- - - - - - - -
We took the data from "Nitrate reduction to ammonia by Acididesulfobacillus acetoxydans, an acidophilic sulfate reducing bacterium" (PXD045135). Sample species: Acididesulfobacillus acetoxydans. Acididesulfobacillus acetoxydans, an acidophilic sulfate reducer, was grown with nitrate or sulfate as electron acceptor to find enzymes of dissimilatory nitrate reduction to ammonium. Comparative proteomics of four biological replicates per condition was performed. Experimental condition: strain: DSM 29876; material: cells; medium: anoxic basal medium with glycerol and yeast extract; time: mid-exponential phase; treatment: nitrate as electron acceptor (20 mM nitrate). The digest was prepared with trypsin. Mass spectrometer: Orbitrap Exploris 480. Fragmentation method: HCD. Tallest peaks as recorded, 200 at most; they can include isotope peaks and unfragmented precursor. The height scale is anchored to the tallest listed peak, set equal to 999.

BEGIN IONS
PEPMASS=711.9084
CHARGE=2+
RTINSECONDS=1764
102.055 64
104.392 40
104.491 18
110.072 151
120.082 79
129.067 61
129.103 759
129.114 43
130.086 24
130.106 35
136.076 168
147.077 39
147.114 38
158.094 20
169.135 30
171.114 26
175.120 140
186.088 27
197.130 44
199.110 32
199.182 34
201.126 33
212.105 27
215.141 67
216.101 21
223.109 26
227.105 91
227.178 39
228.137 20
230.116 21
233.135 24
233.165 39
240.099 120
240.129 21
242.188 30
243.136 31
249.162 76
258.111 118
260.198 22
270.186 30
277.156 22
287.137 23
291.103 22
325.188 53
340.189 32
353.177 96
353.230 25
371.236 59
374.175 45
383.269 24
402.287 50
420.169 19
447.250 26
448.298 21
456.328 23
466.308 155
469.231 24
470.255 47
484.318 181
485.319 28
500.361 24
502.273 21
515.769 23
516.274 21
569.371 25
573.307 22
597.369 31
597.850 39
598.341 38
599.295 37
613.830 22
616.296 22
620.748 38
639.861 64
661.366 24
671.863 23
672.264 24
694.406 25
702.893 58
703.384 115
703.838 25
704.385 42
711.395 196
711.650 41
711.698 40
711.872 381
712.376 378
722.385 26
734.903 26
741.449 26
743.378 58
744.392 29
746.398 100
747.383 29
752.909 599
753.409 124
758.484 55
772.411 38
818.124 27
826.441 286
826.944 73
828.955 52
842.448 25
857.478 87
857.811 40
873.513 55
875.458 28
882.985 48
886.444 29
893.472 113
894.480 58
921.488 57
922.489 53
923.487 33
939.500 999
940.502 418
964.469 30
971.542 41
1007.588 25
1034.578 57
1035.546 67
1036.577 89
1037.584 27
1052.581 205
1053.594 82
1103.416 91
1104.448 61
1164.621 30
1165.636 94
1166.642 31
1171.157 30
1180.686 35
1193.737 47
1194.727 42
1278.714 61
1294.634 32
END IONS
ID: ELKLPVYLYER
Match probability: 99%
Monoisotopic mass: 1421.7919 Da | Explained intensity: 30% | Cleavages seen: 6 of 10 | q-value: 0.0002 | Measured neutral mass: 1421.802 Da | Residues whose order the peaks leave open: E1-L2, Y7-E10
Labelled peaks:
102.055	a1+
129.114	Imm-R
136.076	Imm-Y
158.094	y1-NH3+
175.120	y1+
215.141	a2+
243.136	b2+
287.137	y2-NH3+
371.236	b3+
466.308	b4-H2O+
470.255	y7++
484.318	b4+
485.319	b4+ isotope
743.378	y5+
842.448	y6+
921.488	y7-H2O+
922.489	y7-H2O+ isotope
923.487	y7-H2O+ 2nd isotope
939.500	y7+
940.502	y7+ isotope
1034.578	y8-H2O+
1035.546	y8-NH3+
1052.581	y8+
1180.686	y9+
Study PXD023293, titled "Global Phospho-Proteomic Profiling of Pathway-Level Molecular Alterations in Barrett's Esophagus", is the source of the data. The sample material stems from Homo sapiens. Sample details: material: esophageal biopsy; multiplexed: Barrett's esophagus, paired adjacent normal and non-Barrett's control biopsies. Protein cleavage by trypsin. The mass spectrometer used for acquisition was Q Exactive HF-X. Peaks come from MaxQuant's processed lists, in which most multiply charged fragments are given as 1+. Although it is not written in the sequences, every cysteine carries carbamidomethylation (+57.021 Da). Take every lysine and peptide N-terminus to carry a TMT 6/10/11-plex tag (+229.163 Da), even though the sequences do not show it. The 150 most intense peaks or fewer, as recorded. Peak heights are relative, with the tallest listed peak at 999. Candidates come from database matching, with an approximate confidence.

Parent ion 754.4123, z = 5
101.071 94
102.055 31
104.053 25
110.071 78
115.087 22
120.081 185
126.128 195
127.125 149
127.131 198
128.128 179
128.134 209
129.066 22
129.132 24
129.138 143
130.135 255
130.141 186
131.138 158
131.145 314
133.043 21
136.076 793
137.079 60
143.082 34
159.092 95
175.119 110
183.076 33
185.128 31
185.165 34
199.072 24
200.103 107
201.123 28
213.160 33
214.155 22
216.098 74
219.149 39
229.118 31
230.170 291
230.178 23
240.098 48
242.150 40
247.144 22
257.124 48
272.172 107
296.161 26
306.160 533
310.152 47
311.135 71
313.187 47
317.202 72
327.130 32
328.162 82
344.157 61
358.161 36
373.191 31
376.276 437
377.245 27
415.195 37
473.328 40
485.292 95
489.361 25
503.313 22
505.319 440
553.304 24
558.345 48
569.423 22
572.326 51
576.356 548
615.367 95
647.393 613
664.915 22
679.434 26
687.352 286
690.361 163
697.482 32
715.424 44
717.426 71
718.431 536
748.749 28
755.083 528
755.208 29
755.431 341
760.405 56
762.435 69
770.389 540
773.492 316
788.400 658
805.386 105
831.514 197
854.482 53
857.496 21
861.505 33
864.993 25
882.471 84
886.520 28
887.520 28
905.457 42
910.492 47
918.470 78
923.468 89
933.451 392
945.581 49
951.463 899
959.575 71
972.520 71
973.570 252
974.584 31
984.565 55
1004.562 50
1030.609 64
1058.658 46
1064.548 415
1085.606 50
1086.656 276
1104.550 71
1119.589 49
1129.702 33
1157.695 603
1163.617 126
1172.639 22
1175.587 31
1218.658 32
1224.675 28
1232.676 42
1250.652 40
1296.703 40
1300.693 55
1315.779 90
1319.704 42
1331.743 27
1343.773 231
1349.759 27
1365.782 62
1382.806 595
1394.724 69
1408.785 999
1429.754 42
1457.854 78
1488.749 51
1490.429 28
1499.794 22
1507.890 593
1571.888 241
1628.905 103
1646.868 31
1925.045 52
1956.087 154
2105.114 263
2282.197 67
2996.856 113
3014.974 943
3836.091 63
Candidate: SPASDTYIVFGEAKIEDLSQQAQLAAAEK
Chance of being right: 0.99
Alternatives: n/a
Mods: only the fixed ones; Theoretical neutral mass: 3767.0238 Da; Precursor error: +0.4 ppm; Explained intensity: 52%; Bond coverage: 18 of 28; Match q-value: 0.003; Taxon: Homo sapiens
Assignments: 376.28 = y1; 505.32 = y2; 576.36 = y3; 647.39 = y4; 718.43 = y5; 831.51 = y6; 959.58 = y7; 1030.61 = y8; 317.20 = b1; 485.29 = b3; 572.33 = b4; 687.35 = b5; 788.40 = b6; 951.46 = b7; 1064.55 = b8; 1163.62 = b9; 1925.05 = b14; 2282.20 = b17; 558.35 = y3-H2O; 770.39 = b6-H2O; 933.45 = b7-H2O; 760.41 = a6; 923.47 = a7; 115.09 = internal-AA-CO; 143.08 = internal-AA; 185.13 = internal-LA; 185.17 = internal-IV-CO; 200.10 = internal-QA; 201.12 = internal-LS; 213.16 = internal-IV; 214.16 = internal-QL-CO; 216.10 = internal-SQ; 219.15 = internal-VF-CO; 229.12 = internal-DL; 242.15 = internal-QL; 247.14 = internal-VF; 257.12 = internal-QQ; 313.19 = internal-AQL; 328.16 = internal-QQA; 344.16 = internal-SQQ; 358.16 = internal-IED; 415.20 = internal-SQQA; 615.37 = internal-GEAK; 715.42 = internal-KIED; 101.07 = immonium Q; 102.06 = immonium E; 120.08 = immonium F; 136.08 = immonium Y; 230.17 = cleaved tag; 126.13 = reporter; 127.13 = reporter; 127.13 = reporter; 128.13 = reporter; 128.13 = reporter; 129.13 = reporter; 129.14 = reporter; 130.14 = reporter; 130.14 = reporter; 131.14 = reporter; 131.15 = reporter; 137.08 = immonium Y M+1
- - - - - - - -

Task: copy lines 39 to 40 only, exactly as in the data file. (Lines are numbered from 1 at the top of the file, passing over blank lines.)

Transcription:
240.129 21
242.188 30